POSTED: 01:30 a.m. HST, Jul 17, 2011
QUESTION: Hawaii's recent economic downturn and present slow recovery have challenged many businesses with survival. Some have had difficulty paying employees. How big of an issue is this, and are there state labor law enforcement specialists who investigate cases of unpaid wages?
ANSWER: There are five specialists throughout the state. These investigators handled close to 500 unpaid wage claims this fiscal year with another 150 still pending. Generally, about 55 percent of the claims are substantiated, and those claims average about $1,300 per claim in back wages found due.
Q: Is there a time frame between when employees work and must receive pay for that work?
A: The law generally requires employers to pay their employees at least twice a month and within seven days after the pay period ends. It is common to have pay periods from the first to 15th and the 16th to the end of the month. In that case an employer needs to provide employees with their earned wages by the 22nd and the seventh, or the following working day if either falls on a nonbusiness day.
Q: If an employer believes it might not have enough money to pay all employees, what can it do?
A: Employers should communicate with employees and must not have them work if they will not be able to pay them. Employers can renegotiate an employee's wage temporarily as long as the employer does that before the work is performed, puts the new wage rate in writing, and the renegotiated amount is still at least minimum wage, which is $7.25 an hour.
Q: What should an employee do in response to not being paid?
A: First, they need to ask their employer for their wages. Then, if the employer refuses, they should contact the Department of Labor and Industrial Relations' Wage Standards Division at 586-8777 to review their situation and possibly file a complaint. The employee also has the right to take their own legal action in court.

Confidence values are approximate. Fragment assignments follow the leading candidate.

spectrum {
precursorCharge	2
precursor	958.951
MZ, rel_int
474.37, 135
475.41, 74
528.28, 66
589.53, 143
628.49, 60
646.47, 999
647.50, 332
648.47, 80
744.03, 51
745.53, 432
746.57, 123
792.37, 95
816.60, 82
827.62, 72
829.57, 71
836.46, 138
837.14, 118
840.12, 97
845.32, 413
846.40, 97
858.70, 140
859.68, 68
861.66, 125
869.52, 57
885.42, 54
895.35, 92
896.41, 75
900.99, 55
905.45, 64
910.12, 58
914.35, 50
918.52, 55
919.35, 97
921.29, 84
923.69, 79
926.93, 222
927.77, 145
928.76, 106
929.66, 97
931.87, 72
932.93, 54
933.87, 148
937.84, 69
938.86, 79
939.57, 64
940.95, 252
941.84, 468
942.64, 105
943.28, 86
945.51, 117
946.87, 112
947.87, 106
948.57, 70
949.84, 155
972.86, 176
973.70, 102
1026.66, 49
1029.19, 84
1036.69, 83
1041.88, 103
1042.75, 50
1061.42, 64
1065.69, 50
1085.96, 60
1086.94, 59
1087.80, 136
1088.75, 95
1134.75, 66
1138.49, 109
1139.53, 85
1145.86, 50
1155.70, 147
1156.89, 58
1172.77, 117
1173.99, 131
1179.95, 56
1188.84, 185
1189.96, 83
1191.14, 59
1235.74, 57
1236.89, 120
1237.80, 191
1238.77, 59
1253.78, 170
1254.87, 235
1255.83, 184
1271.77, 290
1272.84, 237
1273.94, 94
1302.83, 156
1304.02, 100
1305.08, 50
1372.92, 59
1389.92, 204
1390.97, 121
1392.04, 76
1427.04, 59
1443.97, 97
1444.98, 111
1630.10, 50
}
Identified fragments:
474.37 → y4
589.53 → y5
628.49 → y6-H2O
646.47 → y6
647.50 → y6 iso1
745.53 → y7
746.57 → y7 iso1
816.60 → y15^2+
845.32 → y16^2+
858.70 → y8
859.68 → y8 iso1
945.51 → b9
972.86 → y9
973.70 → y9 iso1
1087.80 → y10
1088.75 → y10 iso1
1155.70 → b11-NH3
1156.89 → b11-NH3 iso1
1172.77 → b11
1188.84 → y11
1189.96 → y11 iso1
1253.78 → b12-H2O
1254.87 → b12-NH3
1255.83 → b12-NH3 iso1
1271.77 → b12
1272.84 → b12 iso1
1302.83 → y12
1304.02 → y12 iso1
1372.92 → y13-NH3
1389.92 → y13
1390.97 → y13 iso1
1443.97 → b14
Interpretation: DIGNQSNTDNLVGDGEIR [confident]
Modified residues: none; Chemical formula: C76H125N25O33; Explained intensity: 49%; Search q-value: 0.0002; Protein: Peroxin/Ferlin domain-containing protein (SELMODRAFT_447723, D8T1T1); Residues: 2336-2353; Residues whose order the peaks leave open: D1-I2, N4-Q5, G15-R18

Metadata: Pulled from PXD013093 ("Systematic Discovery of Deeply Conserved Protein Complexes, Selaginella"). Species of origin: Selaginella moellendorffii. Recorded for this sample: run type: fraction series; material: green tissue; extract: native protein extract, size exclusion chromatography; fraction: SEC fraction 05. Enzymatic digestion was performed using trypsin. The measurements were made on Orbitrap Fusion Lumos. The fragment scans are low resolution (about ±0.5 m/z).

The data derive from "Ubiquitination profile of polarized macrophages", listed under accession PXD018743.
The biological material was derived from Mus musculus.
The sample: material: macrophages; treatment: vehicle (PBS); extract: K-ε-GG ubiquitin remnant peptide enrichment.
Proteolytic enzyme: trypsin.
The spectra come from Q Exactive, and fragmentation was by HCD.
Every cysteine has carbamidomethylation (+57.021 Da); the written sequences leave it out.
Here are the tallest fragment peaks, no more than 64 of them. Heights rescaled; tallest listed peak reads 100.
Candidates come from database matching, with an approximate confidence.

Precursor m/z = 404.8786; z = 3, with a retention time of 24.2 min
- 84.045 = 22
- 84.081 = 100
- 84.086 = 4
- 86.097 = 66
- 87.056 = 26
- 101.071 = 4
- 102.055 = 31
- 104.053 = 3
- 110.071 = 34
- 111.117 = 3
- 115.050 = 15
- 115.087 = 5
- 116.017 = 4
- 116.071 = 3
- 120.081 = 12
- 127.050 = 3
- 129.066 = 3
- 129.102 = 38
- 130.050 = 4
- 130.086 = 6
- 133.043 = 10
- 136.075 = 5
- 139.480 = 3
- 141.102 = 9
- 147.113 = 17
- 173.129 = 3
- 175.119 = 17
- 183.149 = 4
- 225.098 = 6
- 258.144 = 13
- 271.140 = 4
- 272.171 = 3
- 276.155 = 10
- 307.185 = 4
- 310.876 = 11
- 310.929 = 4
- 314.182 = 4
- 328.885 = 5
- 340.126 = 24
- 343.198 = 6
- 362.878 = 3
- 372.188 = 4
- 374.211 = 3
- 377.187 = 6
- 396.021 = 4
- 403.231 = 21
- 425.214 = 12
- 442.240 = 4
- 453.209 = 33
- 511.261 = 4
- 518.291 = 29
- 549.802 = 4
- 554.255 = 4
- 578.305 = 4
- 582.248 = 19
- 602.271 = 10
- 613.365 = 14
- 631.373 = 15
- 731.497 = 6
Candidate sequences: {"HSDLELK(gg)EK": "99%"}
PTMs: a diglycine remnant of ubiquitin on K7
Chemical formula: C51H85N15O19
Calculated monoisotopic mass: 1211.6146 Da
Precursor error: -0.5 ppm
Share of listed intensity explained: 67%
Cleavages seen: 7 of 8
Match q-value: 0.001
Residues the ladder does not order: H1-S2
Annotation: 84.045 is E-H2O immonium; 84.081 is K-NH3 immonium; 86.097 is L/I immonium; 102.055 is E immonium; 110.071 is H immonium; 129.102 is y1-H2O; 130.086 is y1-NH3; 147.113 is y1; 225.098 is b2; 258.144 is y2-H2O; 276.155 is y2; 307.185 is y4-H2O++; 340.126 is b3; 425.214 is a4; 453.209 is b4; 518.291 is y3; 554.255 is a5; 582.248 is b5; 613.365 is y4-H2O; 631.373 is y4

Q: Are there things employees should not do if they are not paid?
A: They shouldn't wait. They should talk with their employer and understand the situation. Because a complaint might take some time to process, an employee should file with us soon after discussing with an employer that payment will not be made timely. If payment is made to the employee while we are processing the complaint, we will simply drop the case.
Q: Is there a way employees can help their employer get over a rough financial patch without forcing their employer to cease operating?
A: Of course, the department encourages a collaborative workplace, and good communications play an important role. However, employees' economic health and survival should rightfully be a paramount concern for employees.
Q: What ways are there for employees to possibly recover unpaid wages?
A: Keep good records of their work schedule and paychecks. The U.S. Department of Labor recently came out with a "Timesheet App" that assists with this. You can find a link to that on our Web page Hawaii.gov/labor under "Tools." As discussed above, employees can file a complaint with the Wage Standards Division to assist in recovering their unpaid wages, or employees always have the right to file a complaint in court.
Q: Does the state have some kind of insurance fund?
A: No, Hawaii does not have a fund to cover employees' wages that employers failed to pay them.
Q: Can an employee force their employer into bankruptcy?
A: I can't comment on the bankruptcy law. If an employer is in bankruptcy, Wage Standards will refer all employees to the Bankruptcy Court to file a claim for recovery there.
Q: What penalties do employers face for not paying employees?
A: Employers could end up paying employees twice the amount owed plus interest if employers cannot show "equitable justification" for their failure to pay. This civil penalty was imposed in 1977, although employees rarely collect these penalties. A criminal penalty for those employers who willfully fail to comply is a misdemeanor punishable by a fine up to $10,000 or imprisonment up to one year. Criminal penalties are pursued by the Office of the Attorney General.
Interviewed by Andrew Gomes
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